"Love" and "the revolution" provide a trellis for the exuberant feuillage (to use a Whitmanesque term) of her poems. She has expended a considerable amount of "hard loving" on her art which in consequence often burns with a hard (if hardly gemlike) flame.
Dorothy Donnelly, in Michigan Quarterly Review, Spring, 1971, pp. 142-43.
Whatever the reasons, Marge Piercy is an anomaly as a former SDS member who writes activist fiction with the poet's personal intensity and the intellectual's rationality. Caught between political zeal and art, however, she is forced to confront the old problems of how you reconcile militant puritanism with creative integrity, how you remain committed to the Cause without being didactic, how you present the whole picture without appearing reactionary…. Marge Piercy has not been reconciled and her novels—though not her poetry—reflect a divided loyalty.
Poetry after all is her métier by gift and temperament. In its tow she lets experience wash over her and take shape through imagination. Except for a handful of verse in her two collections, Breaking Camp and Hard Loving, she shuns explicit statement, exhortation, and ego-expanding bravado. She's obliquely political so far as anything she writes is ipso facto political so outrage and cry for change find form implicitly through imagery and metaphor….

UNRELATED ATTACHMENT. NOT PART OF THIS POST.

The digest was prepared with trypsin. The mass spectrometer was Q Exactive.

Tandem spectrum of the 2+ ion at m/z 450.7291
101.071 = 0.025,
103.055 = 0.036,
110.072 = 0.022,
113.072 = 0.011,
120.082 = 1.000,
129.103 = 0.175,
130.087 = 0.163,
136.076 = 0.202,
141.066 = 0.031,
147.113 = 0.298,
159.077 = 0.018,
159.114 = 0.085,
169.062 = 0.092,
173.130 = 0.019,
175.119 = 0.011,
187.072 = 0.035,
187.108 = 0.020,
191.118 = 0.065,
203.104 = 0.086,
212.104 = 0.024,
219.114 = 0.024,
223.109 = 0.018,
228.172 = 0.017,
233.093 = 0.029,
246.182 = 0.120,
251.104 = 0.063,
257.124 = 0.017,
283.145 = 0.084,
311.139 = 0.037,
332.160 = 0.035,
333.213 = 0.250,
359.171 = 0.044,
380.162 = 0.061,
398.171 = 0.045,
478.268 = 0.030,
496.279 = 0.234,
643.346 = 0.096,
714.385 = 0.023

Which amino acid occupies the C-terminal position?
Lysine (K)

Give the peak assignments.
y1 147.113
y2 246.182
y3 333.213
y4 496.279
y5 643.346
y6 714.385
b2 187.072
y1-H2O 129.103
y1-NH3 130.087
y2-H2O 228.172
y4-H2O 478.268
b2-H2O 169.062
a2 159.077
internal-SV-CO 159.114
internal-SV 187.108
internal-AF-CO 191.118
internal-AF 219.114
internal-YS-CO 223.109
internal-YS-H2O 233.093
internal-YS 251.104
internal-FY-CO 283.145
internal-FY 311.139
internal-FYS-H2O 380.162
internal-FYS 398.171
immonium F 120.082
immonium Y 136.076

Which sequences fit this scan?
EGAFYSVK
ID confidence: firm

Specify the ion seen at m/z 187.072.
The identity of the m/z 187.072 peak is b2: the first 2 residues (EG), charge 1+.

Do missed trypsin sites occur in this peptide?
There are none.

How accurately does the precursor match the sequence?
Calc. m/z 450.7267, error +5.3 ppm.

But Piercy's novels reflect an impulse divided between politics and art. Going Down Fast is based, I believe, upon the South Side urban renewal crisis that shook the University of Chicago in the early Sixties. It dramatizes the racial tension and eventual conversion of liberals to militancy, focusing upon the coming-to-consciousness of Rowley, a brooding solipsist….
Piercy's second novel, Dance the Eagle to Sleep, is not anachronistic because she gives it a quasi-futurist, semi-fantasist quality and narrates from the point of view of street children "getting their heads together" in Indian-like tribes. Their experiences to some extent mirror the rise and fall of SDS….
Because Marge Piercy brings to fiction an area of Movement experience and activism that no one else to my knowledge has brought, she is unique. But if she is to write serious fiction, she will have to choose between description and proscription, creativity and didacticism, art and politics. She will have to experiment with styles and techniques more intrinsic to what she depicts—means truer to her critical intelligence and closer to her poetic impulse and language. If she stops consciously serving the Revolution while she is at the typewriter, she may find that "by means of an obscure and remote consequence" she will have served it in the end after all.
Linda Kuehl, in Commonweal (reprinted by permission of Commonweal Publishing Co., Inc.), April 2, 1971, pp. 92-4.